If you work back into that genuine feeling about these things that come into your life, it will help you.  Then you just become trained to notice these things, to say, you know, when sometimes you give like a big sigh, or if you’re like, yeah, yeah, and you’re only seeing positive, your decisions come faster and more fluid towards the direction you want to be going.

Susan: So well put.  What’s interesting is as you train yourself, because I’ve done this, as you train yourself to start making correct decisions and go on what you call that gut feeling that you get of, why you want to purchase something, or why you don’t want to do something, that when you make the wrong decision, particularly about a purchase, it’s almost instantaneous then, that you’re aware of that as well.

So, we’re all trying to get better at this.  Cristin, thank you so much for your book.  It has been so helpful for me.  It’s just solidified the decisions that our family has made about trying to be intentional about our lifestyle and not just do the thrifty DIY thing because it’s trendy right now, but we were doing it before it was trendy.  To continue to ask ourselves why, and what is going to make the most sense for our family.  So, thank you so much for joining us today, and I’m going to spend a little bit of time after we close here, and I’m going to let some folks know how to get your book.

Cristin: Wonderful.  Thank you.  That really means a lot to me, Susan. Thank you.

Susan: So, there you have it author and frugal living expert, Cristin Frank, on why she’s so passionate about the thrifty DIY lifestyle.  The coolest part is Cristin has graciously agreed to give one of you lovely listeners a signed copy of her book.  Living Simple, Free and Happy.  Trust me, you want to get your hands on a copy of this book.  It is awesome.  I love it.  You’ve got three chances to win this signed copy.  Number one, rate the Living Rich on Less podcast in iTunes.  Number two, like Eve of Reduction on Facebook, and number three, leave a comment on my blog post for this episode telling me why you have chosen the thrifty DIY lifestyle.  I will keep the giveaway open for two weeks, then announce the winner on Friday, November 22nd.  I will also include these instructions on the show notes in case you didn’t catch everything.  You can find them at Livingrichonless.com/podcasts, with an “s” on the end.

That wraps up today’s episode.  Thank you so much for listening.  I hope this podcast has been helpful to you in some way, and until next time, remember you are more than the number in your bank account, and you have what it takes right now to create the life of your dreams.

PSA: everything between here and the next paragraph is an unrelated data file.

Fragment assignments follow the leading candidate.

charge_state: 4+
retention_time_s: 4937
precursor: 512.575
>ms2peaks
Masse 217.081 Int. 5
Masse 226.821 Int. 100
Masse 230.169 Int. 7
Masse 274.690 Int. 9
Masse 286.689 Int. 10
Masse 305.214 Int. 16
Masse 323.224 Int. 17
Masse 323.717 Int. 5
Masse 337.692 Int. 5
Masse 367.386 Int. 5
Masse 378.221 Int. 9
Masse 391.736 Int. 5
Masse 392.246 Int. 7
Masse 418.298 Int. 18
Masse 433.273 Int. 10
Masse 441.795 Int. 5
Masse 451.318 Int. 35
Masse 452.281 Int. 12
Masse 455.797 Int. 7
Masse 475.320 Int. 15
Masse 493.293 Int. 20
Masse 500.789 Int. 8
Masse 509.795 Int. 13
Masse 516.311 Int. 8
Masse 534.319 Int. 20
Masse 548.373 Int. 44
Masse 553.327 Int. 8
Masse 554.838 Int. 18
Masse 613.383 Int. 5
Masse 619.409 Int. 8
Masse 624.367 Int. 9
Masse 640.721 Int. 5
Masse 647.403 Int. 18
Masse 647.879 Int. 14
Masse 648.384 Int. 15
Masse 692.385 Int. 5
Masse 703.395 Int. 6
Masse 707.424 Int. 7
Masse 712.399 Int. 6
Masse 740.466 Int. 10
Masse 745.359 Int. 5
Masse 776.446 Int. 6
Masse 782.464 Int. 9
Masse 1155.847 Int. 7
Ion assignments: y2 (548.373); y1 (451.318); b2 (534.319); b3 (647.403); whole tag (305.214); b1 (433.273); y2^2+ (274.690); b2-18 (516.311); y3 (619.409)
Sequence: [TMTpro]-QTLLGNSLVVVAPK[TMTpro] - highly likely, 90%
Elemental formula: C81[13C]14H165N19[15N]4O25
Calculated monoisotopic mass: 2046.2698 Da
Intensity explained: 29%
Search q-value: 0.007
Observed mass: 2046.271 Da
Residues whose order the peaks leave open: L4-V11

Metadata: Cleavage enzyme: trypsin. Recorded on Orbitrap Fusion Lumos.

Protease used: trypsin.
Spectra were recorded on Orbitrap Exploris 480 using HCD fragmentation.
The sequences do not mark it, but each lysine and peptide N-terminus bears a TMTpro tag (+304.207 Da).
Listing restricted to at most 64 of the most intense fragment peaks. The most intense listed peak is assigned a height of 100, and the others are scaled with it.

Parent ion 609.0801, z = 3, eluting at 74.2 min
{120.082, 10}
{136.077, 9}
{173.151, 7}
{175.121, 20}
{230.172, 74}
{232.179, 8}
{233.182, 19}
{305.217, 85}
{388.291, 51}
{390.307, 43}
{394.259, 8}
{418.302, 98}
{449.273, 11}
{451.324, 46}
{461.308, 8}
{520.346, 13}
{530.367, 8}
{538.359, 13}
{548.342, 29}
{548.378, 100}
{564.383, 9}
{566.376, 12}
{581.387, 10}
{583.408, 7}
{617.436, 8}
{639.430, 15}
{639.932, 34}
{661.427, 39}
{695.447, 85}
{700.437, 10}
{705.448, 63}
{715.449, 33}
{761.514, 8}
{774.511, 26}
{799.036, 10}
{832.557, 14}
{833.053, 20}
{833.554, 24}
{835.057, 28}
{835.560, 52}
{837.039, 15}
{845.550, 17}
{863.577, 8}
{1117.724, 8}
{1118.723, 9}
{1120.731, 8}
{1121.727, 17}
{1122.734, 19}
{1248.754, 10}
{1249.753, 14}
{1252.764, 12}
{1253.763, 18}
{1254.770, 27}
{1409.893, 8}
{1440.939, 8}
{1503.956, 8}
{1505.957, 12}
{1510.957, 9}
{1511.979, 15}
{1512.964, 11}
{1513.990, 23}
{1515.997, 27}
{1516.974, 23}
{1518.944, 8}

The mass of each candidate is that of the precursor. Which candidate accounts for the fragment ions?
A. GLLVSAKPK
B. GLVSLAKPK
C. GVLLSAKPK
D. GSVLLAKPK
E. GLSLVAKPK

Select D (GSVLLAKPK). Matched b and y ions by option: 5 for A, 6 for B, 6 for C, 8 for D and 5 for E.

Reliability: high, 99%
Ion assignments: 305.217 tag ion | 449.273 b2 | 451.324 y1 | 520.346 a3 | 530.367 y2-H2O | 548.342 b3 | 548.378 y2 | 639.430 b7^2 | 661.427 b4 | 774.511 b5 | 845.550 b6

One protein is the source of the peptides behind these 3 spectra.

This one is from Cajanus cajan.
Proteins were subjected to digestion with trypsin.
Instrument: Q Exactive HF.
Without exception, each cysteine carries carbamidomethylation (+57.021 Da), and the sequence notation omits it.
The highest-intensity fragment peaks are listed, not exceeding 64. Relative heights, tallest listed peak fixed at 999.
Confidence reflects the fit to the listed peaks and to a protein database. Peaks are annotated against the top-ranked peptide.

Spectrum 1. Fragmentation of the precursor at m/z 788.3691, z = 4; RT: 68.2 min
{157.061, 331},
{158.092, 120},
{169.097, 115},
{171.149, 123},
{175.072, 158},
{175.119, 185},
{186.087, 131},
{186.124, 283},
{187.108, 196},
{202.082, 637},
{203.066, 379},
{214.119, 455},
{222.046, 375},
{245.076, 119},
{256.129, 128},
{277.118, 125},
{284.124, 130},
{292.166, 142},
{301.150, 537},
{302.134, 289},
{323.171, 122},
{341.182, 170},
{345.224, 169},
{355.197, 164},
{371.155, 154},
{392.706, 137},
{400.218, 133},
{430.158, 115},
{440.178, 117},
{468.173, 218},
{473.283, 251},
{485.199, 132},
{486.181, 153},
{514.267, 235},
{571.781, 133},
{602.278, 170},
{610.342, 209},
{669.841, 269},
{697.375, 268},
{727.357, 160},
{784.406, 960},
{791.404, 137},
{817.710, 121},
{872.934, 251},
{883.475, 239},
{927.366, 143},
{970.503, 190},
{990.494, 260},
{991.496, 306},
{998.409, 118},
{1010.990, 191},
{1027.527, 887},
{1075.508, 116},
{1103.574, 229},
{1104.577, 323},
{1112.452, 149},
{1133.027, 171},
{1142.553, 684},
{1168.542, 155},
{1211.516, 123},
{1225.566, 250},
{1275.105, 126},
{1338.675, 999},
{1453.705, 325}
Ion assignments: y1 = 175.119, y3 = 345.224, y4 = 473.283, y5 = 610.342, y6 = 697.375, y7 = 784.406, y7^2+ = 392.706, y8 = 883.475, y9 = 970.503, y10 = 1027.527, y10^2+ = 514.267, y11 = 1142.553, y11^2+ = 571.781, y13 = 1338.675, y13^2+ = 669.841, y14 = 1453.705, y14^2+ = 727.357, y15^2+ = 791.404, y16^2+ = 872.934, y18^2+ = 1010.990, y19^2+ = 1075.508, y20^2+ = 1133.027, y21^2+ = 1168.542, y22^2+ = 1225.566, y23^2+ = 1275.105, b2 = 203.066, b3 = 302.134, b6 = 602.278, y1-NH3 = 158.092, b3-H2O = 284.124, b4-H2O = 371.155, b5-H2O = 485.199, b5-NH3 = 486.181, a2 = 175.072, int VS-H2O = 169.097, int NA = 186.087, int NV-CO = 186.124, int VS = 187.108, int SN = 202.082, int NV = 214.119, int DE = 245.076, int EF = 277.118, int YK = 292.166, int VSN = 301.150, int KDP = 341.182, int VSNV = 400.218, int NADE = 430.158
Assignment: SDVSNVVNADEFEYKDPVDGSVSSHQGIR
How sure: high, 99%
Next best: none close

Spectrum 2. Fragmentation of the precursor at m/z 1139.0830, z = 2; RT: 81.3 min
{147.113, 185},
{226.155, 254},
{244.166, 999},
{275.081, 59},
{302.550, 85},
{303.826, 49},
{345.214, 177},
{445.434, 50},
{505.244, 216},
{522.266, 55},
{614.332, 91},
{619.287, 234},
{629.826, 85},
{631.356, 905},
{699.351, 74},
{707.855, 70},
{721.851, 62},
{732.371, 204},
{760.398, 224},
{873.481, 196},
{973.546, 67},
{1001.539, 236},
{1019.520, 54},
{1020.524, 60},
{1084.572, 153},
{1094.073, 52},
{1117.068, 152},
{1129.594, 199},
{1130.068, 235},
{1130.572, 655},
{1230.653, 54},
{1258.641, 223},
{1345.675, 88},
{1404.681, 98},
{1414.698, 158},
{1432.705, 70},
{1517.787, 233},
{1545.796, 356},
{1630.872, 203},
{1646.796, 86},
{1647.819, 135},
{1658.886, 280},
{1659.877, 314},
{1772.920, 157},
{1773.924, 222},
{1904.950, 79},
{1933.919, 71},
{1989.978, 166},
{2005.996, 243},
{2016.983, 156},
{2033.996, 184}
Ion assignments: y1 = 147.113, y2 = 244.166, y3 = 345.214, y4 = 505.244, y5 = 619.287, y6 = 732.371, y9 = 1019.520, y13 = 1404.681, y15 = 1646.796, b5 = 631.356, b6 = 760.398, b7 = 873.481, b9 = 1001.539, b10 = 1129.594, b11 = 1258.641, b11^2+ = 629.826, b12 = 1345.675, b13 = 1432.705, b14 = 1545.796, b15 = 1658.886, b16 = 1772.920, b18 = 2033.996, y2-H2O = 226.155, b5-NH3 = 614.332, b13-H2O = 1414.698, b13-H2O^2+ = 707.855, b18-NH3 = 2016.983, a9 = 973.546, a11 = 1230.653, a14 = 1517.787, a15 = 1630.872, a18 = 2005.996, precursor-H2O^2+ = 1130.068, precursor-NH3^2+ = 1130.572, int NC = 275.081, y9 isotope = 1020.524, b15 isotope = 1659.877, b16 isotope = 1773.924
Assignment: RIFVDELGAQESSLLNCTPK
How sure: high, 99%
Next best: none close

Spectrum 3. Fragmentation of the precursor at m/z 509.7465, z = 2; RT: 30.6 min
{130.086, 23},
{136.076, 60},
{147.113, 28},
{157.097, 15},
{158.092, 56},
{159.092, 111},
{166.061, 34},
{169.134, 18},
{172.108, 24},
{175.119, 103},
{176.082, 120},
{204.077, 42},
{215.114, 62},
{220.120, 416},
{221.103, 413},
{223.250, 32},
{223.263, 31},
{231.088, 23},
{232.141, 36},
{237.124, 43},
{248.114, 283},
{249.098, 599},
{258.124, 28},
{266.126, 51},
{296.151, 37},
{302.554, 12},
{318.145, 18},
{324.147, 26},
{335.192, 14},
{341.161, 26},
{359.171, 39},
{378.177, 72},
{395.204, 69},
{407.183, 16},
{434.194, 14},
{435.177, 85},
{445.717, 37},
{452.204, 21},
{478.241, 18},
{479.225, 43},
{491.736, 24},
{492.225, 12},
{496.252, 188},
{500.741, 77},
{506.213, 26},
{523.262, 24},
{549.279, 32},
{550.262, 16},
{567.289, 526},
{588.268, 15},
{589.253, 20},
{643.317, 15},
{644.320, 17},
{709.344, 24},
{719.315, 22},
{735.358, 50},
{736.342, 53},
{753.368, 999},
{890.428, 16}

Speaker 1: You’ve been listening to the Living Rich on Less podcast with Susan Penning.  For more decorating, organizing, and home and life improvement strategies, visit livingrichonless.com.

Professionally transcribed by Rev

8 thoughts on “Is the DIY lifestyle worth the trouble? Author and frugal living expert Cristin Frank weighs in

  1. I choose to live a thrifty lifestyle because it simplifies my life and takes away the stress of debt. It forces me to live
    with more intention.

  2. We embrace the DIY lifestyle because it makes our house a home and it makes it unique. We recently completed a basement remodel on our own and we love to sit in our new “family room” and just look around at all our hard work. There were definitely a lot of blood, sweat and tears along the way but it was all worth it just to see the completed project and best of all, use the space and enjoy it.

  3. Great interview. I have been doing DIY projects myself since before there was even cable television. When I had my children I included them in as many projects as they were interested in helping. They learned to hang and finish drywall by age 9, painting their own rooms, furniture repairs and restoration, and even doing automotive repairs including body work. It was fun working with the children and gave us a special time to just talk.

    Now that my children are adults they first look to do a project themselves. I have often been called to supervise something they want to do for the first time just to be sure they remember the right way to do it, but after that I get called to ask if I want to help as they still enjoy my company when doing home improvement.

    In today’s uncertain economy knowing hot to do things yourself is more important than ever.

    • Wow, Lois! So inspirational. Thanks for sharing. I’m sure your children appreciate all the time you spent with them and how much you taught them. I hope to inspire my kids in the same way.